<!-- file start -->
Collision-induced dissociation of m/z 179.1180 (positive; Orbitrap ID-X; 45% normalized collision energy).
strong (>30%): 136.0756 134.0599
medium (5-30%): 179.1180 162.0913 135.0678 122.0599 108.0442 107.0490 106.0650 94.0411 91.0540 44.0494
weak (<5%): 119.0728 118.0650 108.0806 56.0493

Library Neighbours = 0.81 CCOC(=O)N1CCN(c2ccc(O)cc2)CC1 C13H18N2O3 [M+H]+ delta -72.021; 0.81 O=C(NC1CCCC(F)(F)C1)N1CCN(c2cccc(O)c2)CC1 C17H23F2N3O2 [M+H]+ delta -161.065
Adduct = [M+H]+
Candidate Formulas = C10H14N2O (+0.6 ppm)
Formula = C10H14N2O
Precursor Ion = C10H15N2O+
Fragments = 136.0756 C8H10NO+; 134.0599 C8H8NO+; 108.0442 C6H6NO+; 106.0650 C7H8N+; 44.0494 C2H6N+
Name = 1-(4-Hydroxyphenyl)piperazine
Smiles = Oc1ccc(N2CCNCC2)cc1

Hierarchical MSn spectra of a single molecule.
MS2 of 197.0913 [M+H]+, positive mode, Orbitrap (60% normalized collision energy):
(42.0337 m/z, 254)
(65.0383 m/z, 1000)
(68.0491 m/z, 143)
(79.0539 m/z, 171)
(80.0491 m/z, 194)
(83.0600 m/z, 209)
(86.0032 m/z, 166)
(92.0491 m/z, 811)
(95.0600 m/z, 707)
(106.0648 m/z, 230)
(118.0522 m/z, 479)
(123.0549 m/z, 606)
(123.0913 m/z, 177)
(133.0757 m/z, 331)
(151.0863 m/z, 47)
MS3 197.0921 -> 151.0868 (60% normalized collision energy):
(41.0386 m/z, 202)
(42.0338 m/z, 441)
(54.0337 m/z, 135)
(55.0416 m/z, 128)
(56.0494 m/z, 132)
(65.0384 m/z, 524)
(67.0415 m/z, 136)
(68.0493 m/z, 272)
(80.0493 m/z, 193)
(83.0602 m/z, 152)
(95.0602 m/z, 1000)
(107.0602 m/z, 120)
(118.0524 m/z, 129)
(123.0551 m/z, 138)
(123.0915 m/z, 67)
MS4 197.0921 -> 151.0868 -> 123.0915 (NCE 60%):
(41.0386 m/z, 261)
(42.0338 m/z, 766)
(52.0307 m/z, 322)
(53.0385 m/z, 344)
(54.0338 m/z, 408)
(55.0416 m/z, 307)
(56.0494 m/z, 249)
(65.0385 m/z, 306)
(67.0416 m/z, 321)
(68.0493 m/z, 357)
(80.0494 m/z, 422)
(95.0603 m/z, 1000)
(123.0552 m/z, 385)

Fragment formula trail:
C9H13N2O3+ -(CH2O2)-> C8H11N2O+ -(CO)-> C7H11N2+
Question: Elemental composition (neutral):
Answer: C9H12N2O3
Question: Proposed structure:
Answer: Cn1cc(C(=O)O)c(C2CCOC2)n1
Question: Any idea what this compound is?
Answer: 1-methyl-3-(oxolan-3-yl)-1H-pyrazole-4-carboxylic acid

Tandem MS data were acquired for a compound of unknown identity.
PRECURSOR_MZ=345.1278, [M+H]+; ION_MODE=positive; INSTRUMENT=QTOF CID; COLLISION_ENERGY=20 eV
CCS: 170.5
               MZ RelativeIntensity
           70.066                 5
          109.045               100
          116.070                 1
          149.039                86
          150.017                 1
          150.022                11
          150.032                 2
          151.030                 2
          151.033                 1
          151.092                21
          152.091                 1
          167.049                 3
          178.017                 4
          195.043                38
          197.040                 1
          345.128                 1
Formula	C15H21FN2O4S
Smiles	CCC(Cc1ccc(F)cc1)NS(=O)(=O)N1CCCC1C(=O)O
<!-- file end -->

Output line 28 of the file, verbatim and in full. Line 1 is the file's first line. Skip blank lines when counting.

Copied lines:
(133.0757 m/z, 331)